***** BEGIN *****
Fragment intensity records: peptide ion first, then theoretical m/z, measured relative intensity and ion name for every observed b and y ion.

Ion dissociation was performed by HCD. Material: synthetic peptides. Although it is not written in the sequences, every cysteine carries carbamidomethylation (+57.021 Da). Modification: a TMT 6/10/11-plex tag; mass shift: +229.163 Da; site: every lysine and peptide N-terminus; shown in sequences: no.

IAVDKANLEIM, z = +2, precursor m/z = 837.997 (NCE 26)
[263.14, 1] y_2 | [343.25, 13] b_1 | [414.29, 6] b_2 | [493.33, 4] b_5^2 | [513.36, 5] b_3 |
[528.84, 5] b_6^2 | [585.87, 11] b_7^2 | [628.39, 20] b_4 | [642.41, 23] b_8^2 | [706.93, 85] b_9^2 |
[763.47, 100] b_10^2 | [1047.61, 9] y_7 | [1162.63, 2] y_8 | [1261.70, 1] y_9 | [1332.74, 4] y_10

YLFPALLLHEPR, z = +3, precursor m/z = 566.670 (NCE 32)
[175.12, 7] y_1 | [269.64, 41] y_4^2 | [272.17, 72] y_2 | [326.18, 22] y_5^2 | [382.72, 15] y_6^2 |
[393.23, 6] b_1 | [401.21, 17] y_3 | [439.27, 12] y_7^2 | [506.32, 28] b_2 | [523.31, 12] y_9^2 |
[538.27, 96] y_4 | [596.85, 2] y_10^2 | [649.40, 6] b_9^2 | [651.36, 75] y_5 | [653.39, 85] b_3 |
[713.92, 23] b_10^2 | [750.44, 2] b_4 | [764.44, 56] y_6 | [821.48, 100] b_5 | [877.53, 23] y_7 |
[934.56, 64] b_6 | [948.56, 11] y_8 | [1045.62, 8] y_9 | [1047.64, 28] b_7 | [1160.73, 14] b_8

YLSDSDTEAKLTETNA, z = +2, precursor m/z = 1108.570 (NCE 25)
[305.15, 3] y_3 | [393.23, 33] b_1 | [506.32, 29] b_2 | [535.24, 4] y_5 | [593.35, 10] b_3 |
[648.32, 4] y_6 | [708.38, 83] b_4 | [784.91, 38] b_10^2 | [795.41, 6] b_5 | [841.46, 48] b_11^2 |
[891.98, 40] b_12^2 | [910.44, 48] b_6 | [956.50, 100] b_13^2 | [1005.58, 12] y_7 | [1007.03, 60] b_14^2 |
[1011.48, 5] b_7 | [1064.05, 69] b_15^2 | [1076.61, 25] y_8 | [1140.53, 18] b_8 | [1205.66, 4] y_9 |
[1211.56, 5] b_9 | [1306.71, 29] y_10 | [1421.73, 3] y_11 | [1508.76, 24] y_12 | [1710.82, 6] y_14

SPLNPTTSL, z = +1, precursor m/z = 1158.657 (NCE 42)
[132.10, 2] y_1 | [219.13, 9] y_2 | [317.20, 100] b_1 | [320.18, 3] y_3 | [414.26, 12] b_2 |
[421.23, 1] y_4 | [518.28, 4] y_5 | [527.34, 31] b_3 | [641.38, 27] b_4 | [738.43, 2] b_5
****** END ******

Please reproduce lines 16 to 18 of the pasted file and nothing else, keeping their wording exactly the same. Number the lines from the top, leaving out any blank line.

[891.98, 40] b_12^2 | [910.44, 48] b_6 | [956.50, 100] b_13^2 | [1005.58, 12] y_7 | [1007.03, 60] b_14^2 |
[1011.48, 5] b_7 | [1064.05, 69] b_15^2 | [1076.61, 25] y_8 | [1140.53, 18] b_8 | [1205.66, 4] y_9 |
[1211.56, 5] b_9 | [1306.71, 29] y_10 | [1421.73, 3] y_11 | [1508.76, 24] y_12 | [1710.82, 6] y_14